An Unusual Friendship
My 7 year old daughter is a friend with the self-proclaimed "craziest man in Uptown!"
On one particular warm summer evening, Muriwai and I bumped into him on the street. He is 6 ft 3, extremely loud, psychotically laughs like a maniac at everything he says, is highly energetic, doesn't control his tongue well and always engages us. As he focuses on my little girl, she smiles shyly! On this particular day, some nervous bystanders watch, as this overly emotional sweating black man engages this calm little white girl, but all is good as he tells her some crazy joke about nothing and bursts into laughter that was loud enough to shatter all surrounding ear drums.
I realize my innocent little sweetie pie is a buddy with a man who yells out his catch phrase; "I'm crazy, very crazzzzzzzyyyyyyy, the craziest man in Uptown, but..... don't call me stupid, coz I ain't stupid!" He does this while beating his chest, bugging out his eyes, screaming into the air with his tongue sticking out and finishing with his infamous laugh! Then he immediately transforms into a picture of seriousness, as he emphasizes the "not stupid" bit. Yet, this awkward friendship does not scare me, it actually makes me smile, because I know he would protect Muriwai with his life!
As we walk away, Muriwai asks, "daddy; why does your friend laugh like that?" The only words I can find are; "he just does, sweetie, he just does!" With all her intrigue, she smiles and asks a few more questions about him, feeling safe!
I feel privileged knowing that this man and my children are friends. Their connection actually started about 6 years ago; Beth and I were taking the kids for a walk around the neighborhood. WaiWai was a newborn in the stroller and Cycy was riding in a child carrier on my back. It was already dark when he saw us. He was chilling with a few buddies, yet with every inch of his obnoxious loudness, laughing and his constant invading of personal space, he intensely focused on and engaged us all. At this point, Beth and the kids barely knew him, so that initial encounter made me a little nervous. I was thinking his gruffness and raw intensity would terrify our kids, yet I was pleasantly surprised to see both of them chilled out, bugged eyed and smiling at one of the craziest encounters their young lives had ever experienced.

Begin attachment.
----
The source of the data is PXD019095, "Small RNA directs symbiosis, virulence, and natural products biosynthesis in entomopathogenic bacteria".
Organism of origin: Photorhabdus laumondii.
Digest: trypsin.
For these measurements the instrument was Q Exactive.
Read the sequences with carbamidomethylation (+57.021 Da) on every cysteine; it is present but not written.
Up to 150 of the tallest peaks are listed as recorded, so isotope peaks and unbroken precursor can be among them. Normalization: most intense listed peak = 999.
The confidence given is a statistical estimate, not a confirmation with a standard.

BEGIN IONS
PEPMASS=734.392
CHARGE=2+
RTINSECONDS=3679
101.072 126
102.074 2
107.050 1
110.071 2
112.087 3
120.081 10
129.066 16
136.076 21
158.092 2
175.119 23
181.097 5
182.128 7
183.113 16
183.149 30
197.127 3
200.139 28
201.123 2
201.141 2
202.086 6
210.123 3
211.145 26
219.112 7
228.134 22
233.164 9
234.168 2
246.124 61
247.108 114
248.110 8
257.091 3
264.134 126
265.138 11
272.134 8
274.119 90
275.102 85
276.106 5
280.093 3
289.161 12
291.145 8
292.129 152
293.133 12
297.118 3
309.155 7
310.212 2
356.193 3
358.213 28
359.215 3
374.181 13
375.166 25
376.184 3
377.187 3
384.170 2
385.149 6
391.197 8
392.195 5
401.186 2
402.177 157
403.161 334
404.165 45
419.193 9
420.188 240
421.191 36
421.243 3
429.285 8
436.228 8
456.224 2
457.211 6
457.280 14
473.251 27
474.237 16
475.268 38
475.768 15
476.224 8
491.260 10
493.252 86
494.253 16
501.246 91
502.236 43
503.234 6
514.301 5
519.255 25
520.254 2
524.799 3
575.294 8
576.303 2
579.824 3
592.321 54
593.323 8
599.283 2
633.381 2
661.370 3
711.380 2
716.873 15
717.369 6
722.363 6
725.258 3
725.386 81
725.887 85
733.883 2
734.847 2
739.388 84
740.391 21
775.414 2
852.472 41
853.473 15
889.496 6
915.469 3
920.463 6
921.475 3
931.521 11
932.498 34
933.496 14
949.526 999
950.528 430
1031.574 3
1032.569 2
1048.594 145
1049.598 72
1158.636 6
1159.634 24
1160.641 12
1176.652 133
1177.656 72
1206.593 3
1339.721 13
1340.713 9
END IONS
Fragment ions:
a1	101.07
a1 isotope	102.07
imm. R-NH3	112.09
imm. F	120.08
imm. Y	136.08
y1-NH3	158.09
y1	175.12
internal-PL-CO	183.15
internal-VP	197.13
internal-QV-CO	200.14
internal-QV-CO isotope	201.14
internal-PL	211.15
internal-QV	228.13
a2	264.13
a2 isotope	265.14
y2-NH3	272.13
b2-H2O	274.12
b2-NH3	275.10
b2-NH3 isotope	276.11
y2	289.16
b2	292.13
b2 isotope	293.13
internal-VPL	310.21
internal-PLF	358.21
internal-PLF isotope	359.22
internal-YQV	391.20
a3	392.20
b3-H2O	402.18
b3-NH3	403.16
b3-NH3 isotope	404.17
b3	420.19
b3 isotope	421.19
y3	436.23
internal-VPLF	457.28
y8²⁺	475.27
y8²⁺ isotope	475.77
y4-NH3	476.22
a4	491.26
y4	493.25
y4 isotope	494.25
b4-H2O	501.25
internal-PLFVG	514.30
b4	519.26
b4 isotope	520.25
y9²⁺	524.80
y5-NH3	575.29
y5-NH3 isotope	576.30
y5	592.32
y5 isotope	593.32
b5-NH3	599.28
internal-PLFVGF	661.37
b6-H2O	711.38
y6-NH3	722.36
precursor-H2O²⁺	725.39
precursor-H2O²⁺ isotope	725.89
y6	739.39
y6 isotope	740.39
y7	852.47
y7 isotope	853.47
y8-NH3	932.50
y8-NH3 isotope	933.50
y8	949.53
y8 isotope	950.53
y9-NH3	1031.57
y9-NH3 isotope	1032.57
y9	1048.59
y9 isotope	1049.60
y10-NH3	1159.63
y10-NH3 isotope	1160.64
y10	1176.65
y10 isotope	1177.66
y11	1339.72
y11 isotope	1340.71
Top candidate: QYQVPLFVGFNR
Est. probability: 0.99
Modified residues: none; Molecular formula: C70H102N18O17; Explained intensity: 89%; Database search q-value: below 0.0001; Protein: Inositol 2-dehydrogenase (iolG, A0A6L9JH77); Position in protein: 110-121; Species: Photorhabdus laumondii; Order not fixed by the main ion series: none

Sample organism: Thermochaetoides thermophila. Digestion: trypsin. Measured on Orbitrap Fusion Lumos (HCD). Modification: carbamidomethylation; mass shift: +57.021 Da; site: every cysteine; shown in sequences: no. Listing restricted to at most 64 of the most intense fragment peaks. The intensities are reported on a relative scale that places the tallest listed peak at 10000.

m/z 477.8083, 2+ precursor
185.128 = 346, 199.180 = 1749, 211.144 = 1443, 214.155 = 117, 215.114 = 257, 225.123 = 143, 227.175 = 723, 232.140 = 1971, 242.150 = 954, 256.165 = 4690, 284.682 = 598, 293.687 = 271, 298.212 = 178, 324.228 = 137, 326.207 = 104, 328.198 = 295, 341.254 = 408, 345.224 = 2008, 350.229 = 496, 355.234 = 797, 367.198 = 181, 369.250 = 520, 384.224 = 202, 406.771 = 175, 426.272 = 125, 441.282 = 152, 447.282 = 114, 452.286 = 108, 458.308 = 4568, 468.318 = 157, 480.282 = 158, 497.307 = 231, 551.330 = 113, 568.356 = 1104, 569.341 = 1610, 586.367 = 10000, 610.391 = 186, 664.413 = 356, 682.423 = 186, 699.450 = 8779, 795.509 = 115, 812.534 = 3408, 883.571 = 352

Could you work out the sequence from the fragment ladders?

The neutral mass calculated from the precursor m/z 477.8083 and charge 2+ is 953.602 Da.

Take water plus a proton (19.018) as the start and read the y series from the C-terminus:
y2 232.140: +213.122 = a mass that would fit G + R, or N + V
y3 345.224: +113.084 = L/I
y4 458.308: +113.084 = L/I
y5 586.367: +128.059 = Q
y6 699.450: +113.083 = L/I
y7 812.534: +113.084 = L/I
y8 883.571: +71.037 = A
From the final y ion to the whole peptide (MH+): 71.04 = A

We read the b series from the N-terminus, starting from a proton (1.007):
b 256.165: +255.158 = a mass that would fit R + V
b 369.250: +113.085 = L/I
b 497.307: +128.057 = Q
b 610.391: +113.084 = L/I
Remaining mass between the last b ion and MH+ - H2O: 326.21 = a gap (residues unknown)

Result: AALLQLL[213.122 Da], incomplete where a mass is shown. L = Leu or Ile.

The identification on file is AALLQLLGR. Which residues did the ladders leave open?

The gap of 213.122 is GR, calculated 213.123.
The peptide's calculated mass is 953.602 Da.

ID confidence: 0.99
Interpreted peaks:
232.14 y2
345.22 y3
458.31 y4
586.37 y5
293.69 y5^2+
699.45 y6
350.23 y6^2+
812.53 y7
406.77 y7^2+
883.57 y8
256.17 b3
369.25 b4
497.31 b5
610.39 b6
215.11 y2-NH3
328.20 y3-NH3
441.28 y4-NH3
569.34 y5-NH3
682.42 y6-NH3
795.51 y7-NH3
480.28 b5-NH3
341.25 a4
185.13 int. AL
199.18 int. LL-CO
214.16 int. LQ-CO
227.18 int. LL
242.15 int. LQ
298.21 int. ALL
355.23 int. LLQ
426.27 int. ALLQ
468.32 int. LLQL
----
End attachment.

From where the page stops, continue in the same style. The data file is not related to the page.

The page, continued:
Later that evening, Beth and I discussed this encounter and are proud to say that our children do not cower away from the people we constantly meet on the street. A majority of these people are men and women who society says, "fear them", "marginalize them", "isolate them" and "stay clear of them". These men and women are people struggling with mental illnesses, addictions, criminal records, homelessness, gang affiliations, medical ailments and physical differences. Some of these people struggle every day with all these marginalizing realities, yet I can testify that all these men and women have always treated our children with the utmost respect. They love our kids! Most days, Cyrus and Muriwai watch as Beth and I communicate with, hug, shake hands and exchange the gentle "fist to fist" greeting with all these men and women. They have no reason to fear. They feel the love. They know they are safe. They know they're alright!
As we fast-forward into 2012, a lot of things have changed with the self-proclaimed "craziest man in Uptown", but when I see him, he always asks about Cyrus and Muriwai; he genuinely cares and wants to see them. He still delights in the fact that Cyrus likes his cereal crunchy, while he is a soggy cereal guy.
Today he's lying in a Nursing Home bed. About a year ago, he took a turn for the worse and is sadly dying at an age that is too young to die. Very recently he had a leg amputated just above the knee. This past connection, once secured by his psychotically loud laugh and overtly aggressive attention seeking, has been amped up by his new limb difference. Whereas, we haven't and don't want to explain to our incredibly compassionate and inquisitive daughter the daunting reality of this man's fate, we've told her about his amputated leg. Muriwai, who was born without her left hand, now feels a deeper connection and he rests upon her tender heart. She visited him on his birthday, shared cake with him and made a card for him. Whenever we're in the vicinity of the Nursing home, she remembers he's there and speaks fondly of her sick, but alert, buddy....
beyond all that,
our 7 year old daughter,
loves to saturate her nightly prayers with petitions for her sick buddy.....
the self-proclaimed "craziest man of Uptown!"